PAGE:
Published on 20 Feb 2013 Sections ,

Give IVF to women over 40 – Nice

New guidelines published today say that for the first time women up to 42 should be offered IVF on the NHS.

Until now, the official guidance from the National Institute for Health and Clinical Excellence (Nice) has been that fertility treatment should only be available to women of 39 or under, although draft proposals last year suggested change was needed.

The new guidelines, which also break new ground by mentioning same-sex couples, say women who have been unable to conceive after two years of trying should be offered fertility treatment, a year earlier than previously recommended.

They say women aged 40-42, who have not conceived after two years of regular sex or 12 cycles of artificial insemination, should be entitled to one full cycle of IVF, if they have never had it in the past.

Women under 40, who have not conceived after two years or 12 cycles of artificial insemination, should receive three cycles of IVF.

One in seven

Around one in seven heterosexual couples has problems conceiving, which can cause depression and relationship breakdown.

Nice chief executive Sir Andrew Dillon said: “The good news is that, thanks to a number of medical advances over the years, many fertility problems can be treated effectively.

“It is because of these new advances that that we have been able to update our guideline on fertility, ensuring that the right support, care and treatment is available to those who will benefit the most.”

Tim Child, consultant gynaecologist and director of the Oxford Fertility Unit, who helped develop the guidance, said for women of 40-42, “improvement in IVF success rates over the last decade mean that we are now able to offer cost effective treatment with a single IVF cycle”.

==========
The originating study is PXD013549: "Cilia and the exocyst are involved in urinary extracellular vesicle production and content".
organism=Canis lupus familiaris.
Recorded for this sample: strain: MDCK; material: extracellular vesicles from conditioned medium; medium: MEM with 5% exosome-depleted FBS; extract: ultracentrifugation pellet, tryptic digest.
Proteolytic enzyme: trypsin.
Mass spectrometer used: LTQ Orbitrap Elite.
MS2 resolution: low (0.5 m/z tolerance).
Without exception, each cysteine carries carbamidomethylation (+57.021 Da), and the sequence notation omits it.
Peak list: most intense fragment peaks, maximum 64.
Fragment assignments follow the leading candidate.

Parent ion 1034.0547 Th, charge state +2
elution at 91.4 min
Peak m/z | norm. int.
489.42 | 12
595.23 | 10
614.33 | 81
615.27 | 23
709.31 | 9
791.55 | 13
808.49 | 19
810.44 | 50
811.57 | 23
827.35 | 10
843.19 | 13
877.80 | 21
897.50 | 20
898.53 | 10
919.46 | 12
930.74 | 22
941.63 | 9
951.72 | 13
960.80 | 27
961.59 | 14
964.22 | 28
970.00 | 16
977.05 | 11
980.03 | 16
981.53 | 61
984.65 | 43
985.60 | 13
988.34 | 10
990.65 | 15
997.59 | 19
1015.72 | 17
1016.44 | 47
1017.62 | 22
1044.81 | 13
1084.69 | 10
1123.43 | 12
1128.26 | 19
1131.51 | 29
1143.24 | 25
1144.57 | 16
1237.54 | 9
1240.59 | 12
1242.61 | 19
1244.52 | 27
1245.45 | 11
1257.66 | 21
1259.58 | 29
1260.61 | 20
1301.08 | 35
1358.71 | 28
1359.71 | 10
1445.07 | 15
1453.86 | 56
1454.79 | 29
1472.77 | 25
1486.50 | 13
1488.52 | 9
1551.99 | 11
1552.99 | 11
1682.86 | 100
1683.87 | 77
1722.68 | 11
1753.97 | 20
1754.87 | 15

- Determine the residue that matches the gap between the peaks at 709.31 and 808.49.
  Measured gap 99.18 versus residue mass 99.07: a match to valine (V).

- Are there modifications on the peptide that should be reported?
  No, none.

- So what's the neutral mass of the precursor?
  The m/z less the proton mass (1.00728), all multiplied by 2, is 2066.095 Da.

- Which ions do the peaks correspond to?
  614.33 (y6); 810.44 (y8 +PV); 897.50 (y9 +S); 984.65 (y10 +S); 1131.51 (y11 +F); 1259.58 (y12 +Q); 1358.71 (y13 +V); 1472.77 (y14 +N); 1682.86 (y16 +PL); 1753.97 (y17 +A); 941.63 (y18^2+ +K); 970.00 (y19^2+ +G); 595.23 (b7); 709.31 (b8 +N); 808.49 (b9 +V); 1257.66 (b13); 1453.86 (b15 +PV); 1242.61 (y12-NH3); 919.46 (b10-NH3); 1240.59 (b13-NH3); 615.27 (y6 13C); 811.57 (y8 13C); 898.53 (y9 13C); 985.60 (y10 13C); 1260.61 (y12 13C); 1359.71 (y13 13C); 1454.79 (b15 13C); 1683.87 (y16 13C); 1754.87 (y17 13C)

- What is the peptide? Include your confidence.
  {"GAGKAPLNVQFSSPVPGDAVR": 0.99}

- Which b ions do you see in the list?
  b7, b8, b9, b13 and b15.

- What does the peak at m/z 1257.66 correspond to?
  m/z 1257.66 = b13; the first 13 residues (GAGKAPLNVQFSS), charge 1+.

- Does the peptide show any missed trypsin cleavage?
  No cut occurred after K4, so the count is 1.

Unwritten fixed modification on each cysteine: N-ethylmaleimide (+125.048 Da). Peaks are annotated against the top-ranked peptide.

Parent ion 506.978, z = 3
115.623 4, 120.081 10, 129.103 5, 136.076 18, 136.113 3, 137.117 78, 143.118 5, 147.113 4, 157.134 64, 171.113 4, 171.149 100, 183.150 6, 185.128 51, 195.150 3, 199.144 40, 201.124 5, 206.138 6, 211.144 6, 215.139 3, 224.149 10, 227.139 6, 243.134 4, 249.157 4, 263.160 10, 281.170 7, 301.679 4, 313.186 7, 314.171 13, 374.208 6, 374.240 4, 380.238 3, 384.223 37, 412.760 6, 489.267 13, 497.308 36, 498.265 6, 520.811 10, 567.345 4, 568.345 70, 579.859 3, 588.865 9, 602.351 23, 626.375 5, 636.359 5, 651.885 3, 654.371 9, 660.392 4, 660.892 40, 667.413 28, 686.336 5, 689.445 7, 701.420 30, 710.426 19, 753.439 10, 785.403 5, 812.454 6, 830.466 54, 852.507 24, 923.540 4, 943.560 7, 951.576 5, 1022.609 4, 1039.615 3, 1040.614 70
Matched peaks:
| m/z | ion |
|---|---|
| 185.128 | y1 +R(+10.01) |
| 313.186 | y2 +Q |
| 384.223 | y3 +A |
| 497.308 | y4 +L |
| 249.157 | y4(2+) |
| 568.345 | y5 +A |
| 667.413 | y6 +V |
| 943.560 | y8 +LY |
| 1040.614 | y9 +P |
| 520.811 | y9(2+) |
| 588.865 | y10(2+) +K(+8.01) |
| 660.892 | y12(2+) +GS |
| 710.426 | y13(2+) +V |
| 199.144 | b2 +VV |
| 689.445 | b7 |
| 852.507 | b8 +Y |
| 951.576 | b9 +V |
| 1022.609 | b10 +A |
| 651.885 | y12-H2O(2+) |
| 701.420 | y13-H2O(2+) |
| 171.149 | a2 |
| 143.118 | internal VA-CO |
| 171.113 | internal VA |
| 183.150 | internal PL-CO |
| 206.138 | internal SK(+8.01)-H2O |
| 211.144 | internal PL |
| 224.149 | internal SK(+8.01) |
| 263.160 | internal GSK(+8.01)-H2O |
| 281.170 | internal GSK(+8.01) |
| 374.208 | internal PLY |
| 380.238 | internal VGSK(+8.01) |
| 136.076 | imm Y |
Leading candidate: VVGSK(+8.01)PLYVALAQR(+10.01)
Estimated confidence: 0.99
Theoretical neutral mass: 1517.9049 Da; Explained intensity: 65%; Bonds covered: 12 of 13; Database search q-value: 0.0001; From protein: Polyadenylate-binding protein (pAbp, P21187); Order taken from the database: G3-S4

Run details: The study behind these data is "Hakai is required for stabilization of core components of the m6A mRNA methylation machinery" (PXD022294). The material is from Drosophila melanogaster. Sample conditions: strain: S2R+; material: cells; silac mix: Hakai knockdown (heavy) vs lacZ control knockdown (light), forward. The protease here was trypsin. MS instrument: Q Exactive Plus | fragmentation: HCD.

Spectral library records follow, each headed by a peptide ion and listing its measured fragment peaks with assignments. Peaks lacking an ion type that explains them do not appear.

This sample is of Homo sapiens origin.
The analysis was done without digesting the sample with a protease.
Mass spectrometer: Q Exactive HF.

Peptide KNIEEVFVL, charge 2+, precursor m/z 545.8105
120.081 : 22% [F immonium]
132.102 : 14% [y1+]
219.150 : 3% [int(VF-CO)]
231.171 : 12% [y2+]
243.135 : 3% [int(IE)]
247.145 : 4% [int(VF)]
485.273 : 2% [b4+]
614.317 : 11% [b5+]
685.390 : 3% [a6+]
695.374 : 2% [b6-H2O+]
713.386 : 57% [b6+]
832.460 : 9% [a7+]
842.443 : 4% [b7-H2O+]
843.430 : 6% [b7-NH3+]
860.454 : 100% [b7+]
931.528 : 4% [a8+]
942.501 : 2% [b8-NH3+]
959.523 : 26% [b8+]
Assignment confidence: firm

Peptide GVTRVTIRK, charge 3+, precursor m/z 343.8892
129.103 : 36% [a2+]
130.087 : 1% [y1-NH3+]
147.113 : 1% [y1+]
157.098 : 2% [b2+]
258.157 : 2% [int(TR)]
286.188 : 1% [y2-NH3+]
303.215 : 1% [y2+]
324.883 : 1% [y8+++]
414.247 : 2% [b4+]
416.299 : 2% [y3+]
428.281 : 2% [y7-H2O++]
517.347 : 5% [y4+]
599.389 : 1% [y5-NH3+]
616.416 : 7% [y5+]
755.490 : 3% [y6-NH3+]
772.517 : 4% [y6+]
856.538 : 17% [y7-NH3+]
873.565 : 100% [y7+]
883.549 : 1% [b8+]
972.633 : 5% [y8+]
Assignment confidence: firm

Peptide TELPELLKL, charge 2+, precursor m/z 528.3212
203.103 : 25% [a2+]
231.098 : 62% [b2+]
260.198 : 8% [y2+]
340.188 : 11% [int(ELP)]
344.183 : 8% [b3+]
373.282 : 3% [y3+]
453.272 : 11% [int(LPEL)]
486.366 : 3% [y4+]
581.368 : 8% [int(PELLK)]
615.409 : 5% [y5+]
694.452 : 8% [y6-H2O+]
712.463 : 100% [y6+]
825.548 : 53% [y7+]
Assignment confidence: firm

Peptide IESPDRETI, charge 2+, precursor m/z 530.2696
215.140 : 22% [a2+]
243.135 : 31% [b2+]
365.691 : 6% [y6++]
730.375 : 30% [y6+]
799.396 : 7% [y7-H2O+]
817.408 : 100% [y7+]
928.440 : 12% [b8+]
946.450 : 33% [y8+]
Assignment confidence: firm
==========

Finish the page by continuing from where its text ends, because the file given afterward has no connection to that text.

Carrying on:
Same-sex couples

Referring to same-sex couples, a Nice spokeswoman said: “This is the first time same-sex couples have been included in Nice guidance on fertility. In terms of fertility treatment, same-sex couples only account for a small proportion of NHS patients – around 5 per cent.

“However, it is important that we are sure that everyone who has this distressing medical condition has access to the best levels of help.”

A full cycle of fresh IVF can cost the NHS around £3,000.

Not mandatory

There is concern that the new guidelines may not be implemented. The National Infertility Awareness Campaign said they were not mandatory and decisions could still be taken on a local basis – the so-called “postcode lottery“.

Chairwoman Clare Lewis-Jones said: “We know the current system leaves many people unable to access NHS treatment and we need reassurance about the future of NHS fertility treatment as we move towards GP commissioning in 2013.

“The new guideline gives hope to more infertility sufferers, but it is pointless if the recommendations are not put into practice.”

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